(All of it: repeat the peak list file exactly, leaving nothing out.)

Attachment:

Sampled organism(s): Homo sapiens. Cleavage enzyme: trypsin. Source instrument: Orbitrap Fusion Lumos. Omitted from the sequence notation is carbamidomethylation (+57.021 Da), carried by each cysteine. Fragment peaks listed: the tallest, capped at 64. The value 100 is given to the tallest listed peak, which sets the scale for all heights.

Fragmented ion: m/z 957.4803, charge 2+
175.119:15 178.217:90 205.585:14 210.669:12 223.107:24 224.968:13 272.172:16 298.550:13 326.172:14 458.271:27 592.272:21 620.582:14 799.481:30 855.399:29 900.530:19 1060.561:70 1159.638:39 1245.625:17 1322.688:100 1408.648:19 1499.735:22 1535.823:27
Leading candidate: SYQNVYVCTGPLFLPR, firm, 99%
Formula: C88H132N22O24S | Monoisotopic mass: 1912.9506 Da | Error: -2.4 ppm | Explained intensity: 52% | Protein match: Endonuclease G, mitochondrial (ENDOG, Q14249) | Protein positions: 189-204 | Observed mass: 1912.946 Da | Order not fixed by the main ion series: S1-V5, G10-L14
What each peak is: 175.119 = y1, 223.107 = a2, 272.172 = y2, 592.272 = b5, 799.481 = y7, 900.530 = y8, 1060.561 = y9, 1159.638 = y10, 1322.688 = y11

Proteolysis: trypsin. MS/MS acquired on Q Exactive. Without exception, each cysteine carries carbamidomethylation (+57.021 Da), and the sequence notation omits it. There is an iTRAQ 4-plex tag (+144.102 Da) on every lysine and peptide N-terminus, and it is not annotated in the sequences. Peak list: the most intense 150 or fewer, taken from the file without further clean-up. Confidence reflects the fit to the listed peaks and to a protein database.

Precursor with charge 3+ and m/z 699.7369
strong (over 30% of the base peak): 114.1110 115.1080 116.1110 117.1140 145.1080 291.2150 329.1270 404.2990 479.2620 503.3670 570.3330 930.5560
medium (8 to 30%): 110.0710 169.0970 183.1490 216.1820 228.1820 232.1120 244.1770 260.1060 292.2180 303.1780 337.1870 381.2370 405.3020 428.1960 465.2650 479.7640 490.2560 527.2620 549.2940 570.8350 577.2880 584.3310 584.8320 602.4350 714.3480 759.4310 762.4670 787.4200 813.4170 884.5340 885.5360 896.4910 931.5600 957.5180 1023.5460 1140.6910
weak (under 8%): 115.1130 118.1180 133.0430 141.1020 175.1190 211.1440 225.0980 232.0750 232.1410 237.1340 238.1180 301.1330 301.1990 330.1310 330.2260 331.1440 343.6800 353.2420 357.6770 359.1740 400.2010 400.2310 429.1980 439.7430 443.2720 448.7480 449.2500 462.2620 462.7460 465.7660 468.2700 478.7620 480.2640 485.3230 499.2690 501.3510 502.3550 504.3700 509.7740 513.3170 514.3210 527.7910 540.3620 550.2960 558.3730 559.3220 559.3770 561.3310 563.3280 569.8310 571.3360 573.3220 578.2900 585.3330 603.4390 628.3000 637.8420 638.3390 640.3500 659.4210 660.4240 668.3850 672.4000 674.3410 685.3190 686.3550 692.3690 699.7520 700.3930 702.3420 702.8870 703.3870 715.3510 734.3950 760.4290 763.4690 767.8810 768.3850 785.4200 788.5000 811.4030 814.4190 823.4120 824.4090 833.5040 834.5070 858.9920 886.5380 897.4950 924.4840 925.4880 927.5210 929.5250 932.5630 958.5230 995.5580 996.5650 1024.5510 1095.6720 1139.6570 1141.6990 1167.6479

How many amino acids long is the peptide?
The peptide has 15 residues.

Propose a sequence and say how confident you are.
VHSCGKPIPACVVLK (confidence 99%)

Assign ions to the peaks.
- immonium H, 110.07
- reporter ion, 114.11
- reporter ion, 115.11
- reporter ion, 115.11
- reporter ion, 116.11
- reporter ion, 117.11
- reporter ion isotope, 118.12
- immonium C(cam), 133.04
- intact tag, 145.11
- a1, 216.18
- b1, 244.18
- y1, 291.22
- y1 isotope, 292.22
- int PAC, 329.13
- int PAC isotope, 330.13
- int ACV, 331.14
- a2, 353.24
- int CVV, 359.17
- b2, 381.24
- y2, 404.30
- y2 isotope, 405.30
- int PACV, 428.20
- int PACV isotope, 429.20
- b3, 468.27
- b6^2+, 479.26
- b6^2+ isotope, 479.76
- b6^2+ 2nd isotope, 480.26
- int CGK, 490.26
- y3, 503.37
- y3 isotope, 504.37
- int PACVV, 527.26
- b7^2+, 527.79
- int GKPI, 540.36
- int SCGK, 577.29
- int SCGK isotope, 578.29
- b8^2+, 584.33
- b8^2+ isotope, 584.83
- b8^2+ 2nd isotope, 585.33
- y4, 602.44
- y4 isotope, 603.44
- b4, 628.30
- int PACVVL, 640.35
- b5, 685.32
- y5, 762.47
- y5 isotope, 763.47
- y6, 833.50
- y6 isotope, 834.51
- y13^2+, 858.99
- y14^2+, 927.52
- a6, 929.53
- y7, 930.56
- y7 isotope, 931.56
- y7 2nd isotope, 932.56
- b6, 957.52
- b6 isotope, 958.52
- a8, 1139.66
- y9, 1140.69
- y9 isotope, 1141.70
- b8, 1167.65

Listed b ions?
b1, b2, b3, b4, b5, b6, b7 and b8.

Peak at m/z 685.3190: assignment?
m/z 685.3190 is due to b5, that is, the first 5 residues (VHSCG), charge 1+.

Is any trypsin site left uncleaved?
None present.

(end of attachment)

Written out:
Sampled organism(s): Homo sapiens. Cleavage enzyme: trypsin. Source instrument: Orbitrap Fusion Lumos. Omitted from the sequence notation is carbamidomethylation (+57.021 Da), carried by each cysteine. Fragment peaks listed: the tallest, capped at 64. The value 100 is given to the tallest listed peak, which sets the scale for all heights.

Fragmented ion: m/z 957.4803, charge 2+
175.119:15 178.217:90 205.585:14 210.669:12 223.107:24 224.968:13 272.172:16 298.550:13 326.172:14 458.271:27 592.272:21 620.582:14 799.481:30 855.399:29 900.530:19 1060.561:70 1159.638:39 1245.625:17 1322.688:100 1408.648:19 1499.735:22 1535.823:27
Leading candidate: SYQNVYVCTGPLFLPR, firm, 99%
Formula: C88H132N22O24S | Monoisotopic mass: 1912.9506 Da | Error: -2.4 ppm | Explained intensity: 52% | Protein match: Endonuclease G, mitochondrial (ENDOG, Q14249) | Protein positions: 189-204 | Observed mass: 1912.946 Da | Order not fixed by the main ion series: S1-V5, G10-L14
What each peak is: 175.119 = y1, 223.107 = a2, 272.172 = y2, 592.272 = b5, 799.481 = y7, 900.530 = y8, 1060.561 = y9, 1159.638 = y10, 1322.688 = y11

Proteolysis: trypsin. MS/MS acquired on Q Exactive. Without exception, each cysteine carries carbamidomethylation (+57.021 Da), and the sequence notation omits it. There is an iTRAQ 4-plex tag (+144.102 Da) on every lysine and peptide N-terminus, and it is not annotated in the sequences. Peak list: the most intense 150 or fewer, taken from the file without further clean-up. Confidence reflects the fit to the listed peaks and to a protein database.

Precursor with charge 3+ and m/z 699.7369
strong (over 30% of the base peak): 114.1110 115.1080 116.1110 117.1140 145.1080 291.2150 329.1270 404.2990 479.2620 503.3670 570.3330 930.5560
medium (8 to 30%): 110.0710 169.0970 183.1490 216.1820 228.1820 232.1120 244.1770 260.1060 292.2180 303.1780 337.1870 381.2370 405.3020 428.1960 465.2650 479.7640 490.2560 527.2620 549.2940 570.8350 577.2880 584.3310 584.8320 602.4350 714.3480 759.4310 762.4670 787.4200 813.4170 884.5340 885.5360 896.4910 931.5600 957.5180 1023.5460 1140.6910
weak (under 8%): 115.1130 118.1180 133.0430 141.1020 175.1190 211.1440 225.0980 232.0750 232.1410 237.1340 238.1180 301.1330 301.1990 330.1310 330.2260 331.1440 343.6800 353.2420 357.6770 359.1740 400.2010 400.2310 429.1980 439.7430 443.2720 448.7480 449.2500 462.2620 462.7460 465.7660 468.2700 478.7620 480.2640 485.3230 499.2690 501.3510 502.3550 504.3700 509.7740 513.3170 514.3210 527.7910 540.3620 550.2960 558.3730 559.3220 559.3770 561.3310 563.3280 569.8310 571.3360 573.3220 578.2900 585.3330 603.4390 628.3000 637.8420 638.3390 640.3500 659.4210 660.4240 668.3850 672.4000 674.3410 685.3190 686.3550 692.3690 699.7520 700.3930 702.3420 702.8870 703.3870 715.3510 734.3950 760.4290 763.4690 767.8810 768.3850 785.4200 788.5000 811.4030 814.4190 823.4120 824.4090 833.5040 834.5070 858.9920 886.5380 897.4950 924.4840 925.4880 927.5210 929.5250 932.5630 958.5230 995.5580 996.5650 1024.5510 1095.6720 1139.6570 1141.6990 1167.6479

How many amino acids long is the peptide?
The peptide has 15 residues.

Propose a sequence and say how confident you are.
VHSCGKPIPACVVLK (confidence 99%)

Assign ions to the peaks.
- immonium H, 110.07
- reporter ion, 114.11
- reporter ion, 115.11
- reporter ion, 115.11
- reporter ion, 116.11
- reporter ion, 117.11
- reporter ion isotope, 118.12
- immonium C(cam), 133.04
- intact tag, 145.11
- a1, 216.18
- b1, 244.18
- y1, 291.22
- y1 isotope, 292.22
- int PAC, 329.13
- int PAC isotope, 330.13
- int ACV, 331.14
- a2, 353.24
- int CVV, 359.17
- b2, 381.24
- y2, 404.30
- y2 isotope, 405.30
- int PACV, 428.20
- int PACV isotope, 429.20
- b3, 468.27
- b6^2+, 479.26
- b6^2+ isotope, 479.76
- b6^2+ 2nd isotope, 480.26
- int CGK, 490.26
- y3, 503.37
- y3 isotope, 504.37
- int PACVV, 527.26
- b7^2+, 527.79
- int GKPI, 540.36
- int SCGK, 577.29
- int SCGK isotope, 578.29
- b8^2+, 584.33
- b8^2+ isotope, 584.83
- b8^2+ 2nd isotope, 585.33
- y4, 602.44
- y4 isotope, 603.44
- b4, 628.30
- int PACVVL, 640.35
- b5, 685.32
- y5, 762.47
- y5 isotope, 763.47
- y6, 833.50
- y6 isotope, 834.51
- y13^2+, 858.99
- y14^2+, 927.52
- a6, 929.53
- y7, 930.56
- y7 isotope, 931.56
- y7 2nd isotope, 932.56
- b6, 957.52
- b6 isotope, 958.52
- a8, 1139.66
- y9, 1140.69
- y9 isotope, 1141.70
- b8, 1167.65

Listed b ions?
b1, b2, b3, b4, b5, b6, b7 and b8.

Peak at m/z 685.3190: assignment?
m/z 685.3190 is due to b5, that is, the first 5 residues (VHSCG), charge 1+.

Is any trypsin site left uncleaved?
None present.